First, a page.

New yarn storage system

wow…I have such a lot of yarn. Hand made, recycled and gifted, you name it, I have it. In my push to make more room in my seriously overcrowded craft room, I bought one of those fancy cube storage units (yes, it was a wrench to part with that much cash and yes, I did find a second hand one on GumTree the day after I bought it). We put it together one day after work, when we were both tired and cranky (which accounts for the fairly large ding in the wood of the bottom piece). We are still married, so I think we passed the IKEA test, the one where you have to put together some modular furniture as a team before you decide you are compatible.

This photo was taken after I started making bins for the spaces.

Once the unit was up and in place I went looking for a pattern for those attractive and useful fabric storage bins. I found heaps and was really looking forward to making a dent in my fabric stash when I ran across a problem; interfacing. I don’t usually use it at all, and all the patterns say I need something to stiffen the sides of my bins (makes sense). So off I went looking for an alternative. Soon I found a clip of a woman making storage bins from old clothes, she used rice bags as interfacing…and that’s when I had my lightning-strike-to-the-brain idea. Why couldn’t I use old feed bags as interfacing? They would be noisy and crinkly, but that doesn’t matter for something that will spend most of it’s life sitting on a shelf. The bags are prone to breaking down in the sun, but they would be covered by fabric, and indoors. The poly bags may be slippery and hard to sew, I found some posts about people using them to make bags, so it is possible. I decided to give it a try.

I found this YouTube tutorial to use as my basic pattern idea, I just made them bigger.

First step was to make my pattern; I wanted cubes that were about 30cm square, so I made a simple net pattern out of newspaper.

I used my newly organised fabric draws to find some fabric for these boxes.

I ended up with some interesting options. I’m not the sort of person who worries about things matching.

Next I cut out pieces for the outside and lining of my boxes.

I cut some pieces of feed bag to use as interfacing.

Then it was a simple matter to sew up the bins as instructed by the tutorial.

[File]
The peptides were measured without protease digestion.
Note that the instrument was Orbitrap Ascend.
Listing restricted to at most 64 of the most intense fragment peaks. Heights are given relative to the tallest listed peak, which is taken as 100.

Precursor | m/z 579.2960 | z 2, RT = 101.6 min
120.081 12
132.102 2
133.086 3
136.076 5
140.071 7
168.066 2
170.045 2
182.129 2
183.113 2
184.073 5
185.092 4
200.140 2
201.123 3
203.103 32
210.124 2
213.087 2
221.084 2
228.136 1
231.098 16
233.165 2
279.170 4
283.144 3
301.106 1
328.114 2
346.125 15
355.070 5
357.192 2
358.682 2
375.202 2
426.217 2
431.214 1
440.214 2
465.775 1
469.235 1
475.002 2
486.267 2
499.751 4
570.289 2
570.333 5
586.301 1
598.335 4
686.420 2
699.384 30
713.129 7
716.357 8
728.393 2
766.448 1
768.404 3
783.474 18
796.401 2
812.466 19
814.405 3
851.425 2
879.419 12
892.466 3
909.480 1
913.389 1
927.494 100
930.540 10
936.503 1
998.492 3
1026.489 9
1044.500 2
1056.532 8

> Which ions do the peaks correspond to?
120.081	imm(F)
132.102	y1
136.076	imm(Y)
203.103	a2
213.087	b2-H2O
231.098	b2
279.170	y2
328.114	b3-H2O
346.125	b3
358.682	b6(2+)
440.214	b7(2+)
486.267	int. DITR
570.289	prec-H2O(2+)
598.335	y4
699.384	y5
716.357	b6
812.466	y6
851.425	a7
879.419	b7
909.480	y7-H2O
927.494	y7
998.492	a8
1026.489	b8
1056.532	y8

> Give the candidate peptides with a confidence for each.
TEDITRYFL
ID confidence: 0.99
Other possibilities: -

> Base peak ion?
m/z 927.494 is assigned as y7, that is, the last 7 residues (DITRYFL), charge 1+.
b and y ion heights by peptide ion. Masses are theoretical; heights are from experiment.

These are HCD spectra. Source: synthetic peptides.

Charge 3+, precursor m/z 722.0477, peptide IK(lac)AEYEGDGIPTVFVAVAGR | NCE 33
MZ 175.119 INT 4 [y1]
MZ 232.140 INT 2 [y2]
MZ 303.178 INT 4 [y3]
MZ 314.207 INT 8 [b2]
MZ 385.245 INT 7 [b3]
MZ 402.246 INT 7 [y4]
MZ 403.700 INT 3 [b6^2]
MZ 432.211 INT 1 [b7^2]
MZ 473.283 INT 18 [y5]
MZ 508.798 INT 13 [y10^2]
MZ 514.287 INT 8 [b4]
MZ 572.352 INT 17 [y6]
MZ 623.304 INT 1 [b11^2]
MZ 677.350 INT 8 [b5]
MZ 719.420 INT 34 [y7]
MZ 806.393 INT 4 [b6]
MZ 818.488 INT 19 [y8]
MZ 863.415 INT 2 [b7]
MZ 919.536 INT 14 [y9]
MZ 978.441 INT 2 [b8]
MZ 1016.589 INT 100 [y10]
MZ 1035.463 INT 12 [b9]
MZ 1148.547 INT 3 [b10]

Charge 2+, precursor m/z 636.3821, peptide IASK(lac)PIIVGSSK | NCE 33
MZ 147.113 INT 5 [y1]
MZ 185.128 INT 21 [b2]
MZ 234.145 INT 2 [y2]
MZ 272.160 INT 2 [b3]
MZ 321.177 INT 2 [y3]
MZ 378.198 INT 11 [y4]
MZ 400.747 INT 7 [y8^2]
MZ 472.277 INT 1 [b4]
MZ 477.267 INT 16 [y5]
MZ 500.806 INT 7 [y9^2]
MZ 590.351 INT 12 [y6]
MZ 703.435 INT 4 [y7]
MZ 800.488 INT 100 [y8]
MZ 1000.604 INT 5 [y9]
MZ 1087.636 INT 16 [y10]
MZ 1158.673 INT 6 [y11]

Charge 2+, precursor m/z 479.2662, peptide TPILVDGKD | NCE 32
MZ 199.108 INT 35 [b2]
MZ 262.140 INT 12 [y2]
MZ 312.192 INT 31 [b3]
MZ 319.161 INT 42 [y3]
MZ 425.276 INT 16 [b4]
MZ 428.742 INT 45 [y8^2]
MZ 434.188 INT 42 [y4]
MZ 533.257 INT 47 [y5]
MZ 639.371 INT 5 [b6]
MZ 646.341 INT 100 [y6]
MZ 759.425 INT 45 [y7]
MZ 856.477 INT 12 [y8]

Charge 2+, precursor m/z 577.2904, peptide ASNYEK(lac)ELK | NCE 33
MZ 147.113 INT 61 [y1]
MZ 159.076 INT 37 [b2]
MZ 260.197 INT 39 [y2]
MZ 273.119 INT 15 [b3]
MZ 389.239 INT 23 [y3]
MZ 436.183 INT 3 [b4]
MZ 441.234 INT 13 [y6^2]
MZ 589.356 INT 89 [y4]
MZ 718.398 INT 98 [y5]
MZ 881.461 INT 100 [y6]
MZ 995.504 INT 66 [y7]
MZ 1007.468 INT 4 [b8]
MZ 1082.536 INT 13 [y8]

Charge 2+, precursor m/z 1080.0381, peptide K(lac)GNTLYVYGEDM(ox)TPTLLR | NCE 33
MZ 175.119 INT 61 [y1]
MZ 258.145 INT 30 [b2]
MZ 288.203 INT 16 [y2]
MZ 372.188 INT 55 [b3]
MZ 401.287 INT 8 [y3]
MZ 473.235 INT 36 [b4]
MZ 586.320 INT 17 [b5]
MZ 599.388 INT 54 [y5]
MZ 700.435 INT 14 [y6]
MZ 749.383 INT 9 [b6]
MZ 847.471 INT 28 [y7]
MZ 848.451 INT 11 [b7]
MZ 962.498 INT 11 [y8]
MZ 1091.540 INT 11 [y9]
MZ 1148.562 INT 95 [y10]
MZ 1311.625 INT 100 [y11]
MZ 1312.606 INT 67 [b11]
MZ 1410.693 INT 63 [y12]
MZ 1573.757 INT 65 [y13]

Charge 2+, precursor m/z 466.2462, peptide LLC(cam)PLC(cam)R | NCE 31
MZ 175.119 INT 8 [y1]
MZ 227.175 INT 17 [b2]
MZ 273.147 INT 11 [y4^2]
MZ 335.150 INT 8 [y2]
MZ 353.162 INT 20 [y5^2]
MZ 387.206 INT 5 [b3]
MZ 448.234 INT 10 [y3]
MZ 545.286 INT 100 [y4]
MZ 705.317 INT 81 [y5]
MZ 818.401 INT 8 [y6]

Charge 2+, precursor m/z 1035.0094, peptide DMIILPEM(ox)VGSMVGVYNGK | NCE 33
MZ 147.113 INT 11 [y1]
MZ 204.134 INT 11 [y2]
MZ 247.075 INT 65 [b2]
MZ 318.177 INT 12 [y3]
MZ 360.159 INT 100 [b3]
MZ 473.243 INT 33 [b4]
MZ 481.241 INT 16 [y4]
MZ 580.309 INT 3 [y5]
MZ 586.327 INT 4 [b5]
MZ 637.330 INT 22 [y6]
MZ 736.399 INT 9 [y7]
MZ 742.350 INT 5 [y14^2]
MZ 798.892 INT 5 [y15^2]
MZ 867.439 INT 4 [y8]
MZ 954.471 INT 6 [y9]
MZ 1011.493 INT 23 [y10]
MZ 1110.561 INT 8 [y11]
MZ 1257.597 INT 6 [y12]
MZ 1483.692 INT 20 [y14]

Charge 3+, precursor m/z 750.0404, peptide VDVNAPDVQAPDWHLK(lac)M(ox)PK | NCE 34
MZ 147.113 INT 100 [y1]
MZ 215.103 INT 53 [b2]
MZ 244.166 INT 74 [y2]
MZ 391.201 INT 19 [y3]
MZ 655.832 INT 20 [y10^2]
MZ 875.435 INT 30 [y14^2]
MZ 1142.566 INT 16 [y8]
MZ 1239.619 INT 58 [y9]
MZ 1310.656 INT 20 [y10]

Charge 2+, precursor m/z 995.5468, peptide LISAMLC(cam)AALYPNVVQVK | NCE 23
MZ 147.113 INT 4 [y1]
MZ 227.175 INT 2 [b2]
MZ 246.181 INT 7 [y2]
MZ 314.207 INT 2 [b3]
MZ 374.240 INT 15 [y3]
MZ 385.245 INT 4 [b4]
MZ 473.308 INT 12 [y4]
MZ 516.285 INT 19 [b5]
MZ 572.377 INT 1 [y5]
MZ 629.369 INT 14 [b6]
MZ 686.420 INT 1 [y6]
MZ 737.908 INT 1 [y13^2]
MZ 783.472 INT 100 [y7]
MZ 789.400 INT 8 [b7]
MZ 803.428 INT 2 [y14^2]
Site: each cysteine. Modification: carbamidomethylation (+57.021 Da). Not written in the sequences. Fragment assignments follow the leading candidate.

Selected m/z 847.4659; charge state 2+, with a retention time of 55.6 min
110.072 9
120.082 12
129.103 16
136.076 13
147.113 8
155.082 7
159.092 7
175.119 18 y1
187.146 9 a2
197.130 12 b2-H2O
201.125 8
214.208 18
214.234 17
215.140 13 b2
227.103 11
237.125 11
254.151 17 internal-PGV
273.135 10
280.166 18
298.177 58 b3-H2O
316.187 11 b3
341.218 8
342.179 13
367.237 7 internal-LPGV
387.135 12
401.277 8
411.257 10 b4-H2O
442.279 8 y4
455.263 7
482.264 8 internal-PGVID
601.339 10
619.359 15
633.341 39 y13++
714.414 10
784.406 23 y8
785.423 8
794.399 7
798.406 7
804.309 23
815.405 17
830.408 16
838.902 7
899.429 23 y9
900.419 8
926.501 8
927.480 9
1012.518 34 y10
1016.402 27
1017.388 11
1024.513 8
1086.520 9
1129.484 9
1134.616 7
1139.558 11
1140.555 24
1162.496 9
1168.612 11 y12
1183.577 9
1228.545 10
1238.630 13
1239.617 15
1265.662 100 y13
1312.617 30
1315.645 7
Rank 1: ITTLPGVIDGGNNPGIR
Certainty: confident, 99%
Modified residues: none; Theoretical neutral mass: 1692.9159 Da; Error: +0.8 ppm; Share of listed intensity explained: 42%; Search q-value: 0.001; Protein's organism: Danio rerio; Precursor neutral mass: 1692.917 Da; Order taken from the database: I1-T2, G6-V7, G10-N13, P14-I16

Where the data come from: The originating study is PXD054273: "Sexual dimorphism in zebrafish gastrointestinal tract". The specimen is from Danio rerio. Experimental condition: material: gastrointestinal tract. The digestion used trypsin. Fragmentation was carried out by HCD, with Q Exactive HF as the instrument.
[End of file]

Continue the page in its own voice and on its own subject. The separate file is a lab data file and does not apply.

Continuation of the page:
So far I have five done. My plan is to make a bin for every space in the cabinet and store all my yarns in them. There are still three huge plastic boxes full of yarn to go.

Some tips I have discovered along the way; use grain bags not chaff bags, the weave is too loose on chaff bags and they fray really easily.

The chaff bags fray a lot.

The grain bags are easy to sew and give a good amount of stiffness to the bins, but they are just a bit too small for the 30 cm square bins. I sticky taped two together to get a sheet big enough, it seems to have worked.

This bin is made with the grain bags.

So far I have really enjoyed this project. Hopefully my yarns will be visible and usable once it is finished.

Washing fleece with soap nuts

I have been using soap nuts to wash our clothes for a while now. I am really happy with the results; it cleans the clothes, takes out the sweat smells without adding any other scent and removes most of the stains. I also don’t have to rinse, therefore saving 50% of the washing time and water. I wanted to transfer those benefits to washing/scouring fleece for spinning, so I went googling of course (when did ‘googling’ become a verb?). There was only one reference to using soap nuts to wash fleece (that I could find anyway); Sheep Cabana blog. The post says to use them in place of the usual squirt of detergent. Another adventure begins.

I have MANY bags of fleece to spin. I always seem to collect more than I can comfortably spin in a year, even though I promise myself I won’t get any more until I spin what I have. Recently I looked at Eli (Freida’s companion, and best friend now) and saw that he has a good long fleece, all ready for a spring shearing. He is a Merino/Dorset cross, which means his fleece is fairly strong with a good crimp, but it should be soft enough for socks and gloves.